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From the Great Society to the Great Anxiety

No longer able to count on Social Security or a lifetime job, baby boomers are fretting for their future. But their sheer numbers might tilt the nation toward new solutions.


Baby boomers worry and wonder these days.

They have a lot on their minds: the threat of downsizing, the need for retirement planning, the costs of sending kids to college and expenses of helping their own elderly parents.

All this is a big load to carry, even for the self-confident generation that defined American culture and politics and business ever since they were babies in the 1950s.

"We have the Great Anxiety, not the Great Society," said a North Carolina woman, digging out a political motto from the Lyndon Johnson Administration, as she emerged recently from a session with her financial planner.

"People talk about working longer and harder without getting any extra money because they just want to stay on the payroll," said Paul Ling, a clinical psychologist in Quincy, Mass.

"I saw a man last night who is putting in 50 or 60 hours a week on the job, and his wife is nine months pregnant," Ling said. "There is considerable marital strain and strain in his own head."

For baby boomers, "the American dream is starting to fray to some degree around job security and health issues," said Ling, who is 42 and worries that managed care will cut into his own business.

But perhaps the gloom and doom are overdone. After all, the sheer numbers of the boomers, 76 million strong, will demand that the political system, and society, meet their needs.

Boomers--Americans born in the years 1946 through 1964--have significant advantages over their parents' generation. In 1950 just a scant 9% of men and 6% of women were college graduates. But one in four boomers has a college degree.

And they are affluent--the top 20% of boomers enjoyed an income of at least $56,000, according to a special study by the American Assn. of Retired Persons.

With this solid educational and economic foundation, the vast majority of middle-class boomers can calm down a bit and take a close and reasoned look at the economic challenges they face.

The oldest ones turned 50 this year, and retirement is within hailing distance, making them pay close attention to the need to save every extra penny they can squirrel away.

Much of the retirement money amassed by the boomers will be invested according to a theme familiar to veterans of the 1960s--Do Your Own Thing. Gradually on its way out is the traditional pension plan, the defined benefit, in which a company invests the money and the worker is promised a fixed pension each month after retirement. Thousands of these traditional plans have been scrapped, and the number of workers enrolled in them has remained in a narrow range, between 39 million and 41 million since 1980.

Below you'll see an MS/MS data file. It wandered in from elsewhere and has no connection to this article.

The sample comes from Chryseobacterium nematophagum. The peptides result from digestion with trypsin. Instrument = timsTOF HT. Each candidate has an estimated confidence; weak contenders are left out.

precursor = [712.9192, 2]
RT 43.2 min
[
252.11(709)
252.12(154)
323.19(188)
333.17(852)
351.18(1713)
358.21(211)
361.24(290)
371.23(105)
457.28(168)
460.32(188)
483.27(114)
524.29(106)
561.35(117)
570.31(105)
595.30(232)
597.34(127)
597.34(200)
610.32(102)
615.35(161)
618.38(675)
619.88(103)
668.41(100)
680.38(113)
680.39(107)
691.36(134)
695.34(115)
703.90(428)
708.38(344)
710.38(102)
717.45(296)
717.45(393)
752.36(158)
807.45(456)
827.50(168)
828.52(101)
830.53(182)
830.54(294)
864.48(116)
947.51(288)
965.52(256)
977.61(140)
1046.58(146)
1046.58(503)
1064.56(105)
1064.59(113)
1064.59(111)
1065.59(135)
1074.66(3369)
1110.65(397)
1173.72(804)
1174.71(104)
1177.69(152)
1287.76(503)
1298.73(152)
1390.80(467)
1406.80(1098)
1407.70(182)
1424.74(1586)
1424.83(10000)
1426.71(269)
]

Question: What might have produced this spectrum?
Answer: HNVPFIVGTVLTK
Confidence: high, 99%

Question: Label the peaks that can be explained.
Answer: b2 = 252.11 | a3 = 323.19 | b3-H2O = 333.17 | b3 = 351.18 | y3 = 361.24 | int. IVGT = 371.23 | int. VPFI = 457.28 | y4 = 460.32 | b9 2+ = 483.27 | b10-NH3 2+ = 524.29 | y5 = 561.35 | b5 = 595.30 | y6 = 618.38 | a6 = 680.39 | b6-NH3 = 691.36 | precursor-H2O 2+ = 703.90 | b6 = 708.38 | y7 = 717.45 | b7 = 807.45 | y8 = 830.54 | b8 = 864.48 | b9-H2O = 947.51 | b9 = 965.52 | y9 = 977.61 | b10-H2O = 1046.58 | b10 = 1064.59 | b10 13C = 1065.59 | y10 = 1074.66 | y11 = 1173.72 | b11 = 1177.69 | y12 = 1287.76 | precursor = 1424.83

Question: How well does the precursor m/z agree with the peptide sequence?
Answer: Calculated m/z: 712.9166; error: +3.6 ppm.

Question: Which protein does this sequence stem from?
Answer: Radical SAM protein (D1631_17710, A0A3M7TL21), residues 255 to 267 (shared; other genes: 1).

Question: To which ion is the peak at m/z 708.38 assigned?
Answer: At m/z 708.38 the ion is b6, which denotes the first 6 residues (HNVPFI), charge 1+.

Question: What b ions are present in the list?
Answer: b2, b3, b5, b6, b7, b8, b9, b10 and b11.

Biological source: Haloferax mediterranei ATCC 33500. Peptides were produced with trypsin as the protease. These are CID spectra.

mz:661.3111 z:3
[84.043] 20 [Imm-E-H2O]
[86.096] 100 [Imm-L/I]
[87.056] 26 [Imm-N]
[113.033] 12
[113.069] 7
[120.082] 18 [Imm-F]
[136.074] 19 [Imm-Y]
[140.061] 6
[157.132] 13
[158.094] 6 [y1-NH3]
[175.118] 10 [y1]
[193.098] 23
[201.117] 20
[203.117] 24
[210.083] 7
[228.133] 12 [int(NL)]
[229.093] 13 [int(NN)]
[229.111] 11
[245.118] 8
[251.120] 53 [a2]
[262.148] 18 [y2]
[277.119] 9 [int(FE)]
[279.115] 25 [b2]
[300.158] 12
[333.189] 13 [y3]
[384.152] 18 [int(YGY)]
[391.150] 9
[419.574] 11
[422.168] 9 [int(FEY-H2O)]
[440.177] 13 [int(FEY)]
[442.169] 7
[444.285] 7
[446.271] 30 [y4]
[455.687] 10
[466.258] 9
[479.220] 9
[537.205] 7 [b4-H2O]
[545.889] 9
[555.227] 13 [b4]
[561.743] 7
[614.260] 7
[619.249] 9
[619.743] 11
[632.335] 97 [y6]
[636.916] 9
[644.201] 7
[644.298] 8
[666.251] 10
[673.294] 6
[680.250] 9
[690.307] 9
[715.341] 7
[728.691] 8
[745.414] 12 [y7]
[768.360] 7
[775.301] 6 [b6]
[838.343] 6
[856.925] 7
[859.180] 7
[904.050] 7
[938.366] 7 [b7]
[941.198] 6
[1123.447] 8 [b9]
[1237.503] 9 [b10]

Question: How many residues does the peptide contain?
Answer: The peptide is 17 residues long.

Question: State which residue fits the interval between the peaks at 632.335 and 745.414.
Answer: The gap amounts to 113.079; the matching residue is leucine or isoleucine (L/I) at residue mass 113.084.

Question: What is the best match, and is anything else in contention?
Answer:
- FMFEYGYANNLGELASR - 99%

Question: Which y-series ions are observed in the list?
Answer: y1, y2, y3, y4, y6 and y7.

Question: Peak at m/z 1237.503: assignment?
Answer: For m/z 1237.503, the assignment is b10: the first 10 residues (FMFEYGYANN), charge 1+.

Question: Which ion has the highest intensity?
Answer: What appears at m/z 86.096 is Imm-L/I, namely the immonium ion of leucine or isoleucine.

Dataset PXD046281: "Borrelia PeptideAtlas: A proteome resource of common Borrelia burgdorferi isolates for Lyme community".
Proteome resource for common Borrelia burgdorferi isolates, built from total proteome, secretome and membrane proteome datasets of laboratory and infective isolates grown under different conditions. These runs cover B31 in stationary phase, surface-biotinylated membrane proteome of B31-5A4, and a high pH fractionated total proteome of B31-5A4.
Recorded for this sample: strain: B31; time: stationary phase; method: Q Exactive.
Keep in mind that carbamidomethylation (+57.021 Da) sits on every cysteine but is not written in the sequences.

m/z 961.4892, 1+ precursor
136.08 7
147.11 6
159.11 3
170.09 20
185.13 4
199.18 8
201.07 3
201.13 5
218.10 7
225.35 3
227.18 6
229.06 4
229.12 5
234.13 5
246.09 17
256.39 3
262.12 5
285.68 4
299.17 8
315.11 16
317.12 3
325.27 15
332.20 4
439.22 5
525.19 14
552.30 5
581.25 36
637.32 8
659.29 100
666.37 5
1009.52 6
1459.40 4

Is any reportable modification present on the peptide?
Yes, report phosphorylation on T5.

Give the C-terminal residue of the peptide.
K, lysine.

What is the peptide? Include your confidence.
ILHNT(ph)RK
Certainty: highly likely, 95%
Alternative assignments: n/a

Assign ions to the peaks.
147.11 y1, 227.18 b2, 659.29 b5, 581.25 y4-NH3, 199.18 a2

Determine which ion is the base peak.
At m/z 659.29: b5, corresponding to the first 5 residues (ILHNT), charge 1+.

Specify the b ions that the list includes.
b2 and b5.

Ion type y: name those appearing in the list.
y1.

Meanwhile, there has been an explosion in the popular defined contribution plans, in which workers set aside a share of salary, with a partial match from the employer.

Companies like them because they cost less than the traditional retirement plan. Workers enjoy them because they can decide where to place the funds, and then can take the money when they leave a job. These defined contribution plans have leaped from 22 million participants in 1980 to 42 million now, according to the Employee Benefit Research Institute.

However, the boomers are more exposed than their parents when it comes to the ultimate size of the pension. The risk, as well as the potential greater reward, has been shifted to their shoulders.

"This means a lot more people have been given responsibility for some portion of their retirement income," said Carolyn Piucci Pemberton, an EBRI spokeswoman. The workers, not the company, must "make decisions on how much they are going to invest and how they are going to invest it," she said.

If the investments prosper, the boomers could do a lot better than their parents when they retire. Just half the population ages 66 to 84 receive a private pension today. And among those who do, the median sum--half get more and half less--is a modest $6,000 year.

If the stock market performs well over the long run, and it has yielded an average gain of 10% a year for the modern era, boomers' pensions from the salary set-aside programs could be generous.

If boomers insist, the same higher-risk, higher-reward strategy could also be applied to Social Security, the most important of all retirement programs for the vast majority of Americans.

By the year 2010, when boomers will begin retiring, Social Security will spend more money paying benefits than it collects in payroll taxes from workers and their employers. A massive surplus accumulated during current years when the retiree population is stable will be rapidly exhausted, and by 2030, the retirement trust fund will only be able to pay 75% of the benefits it owes.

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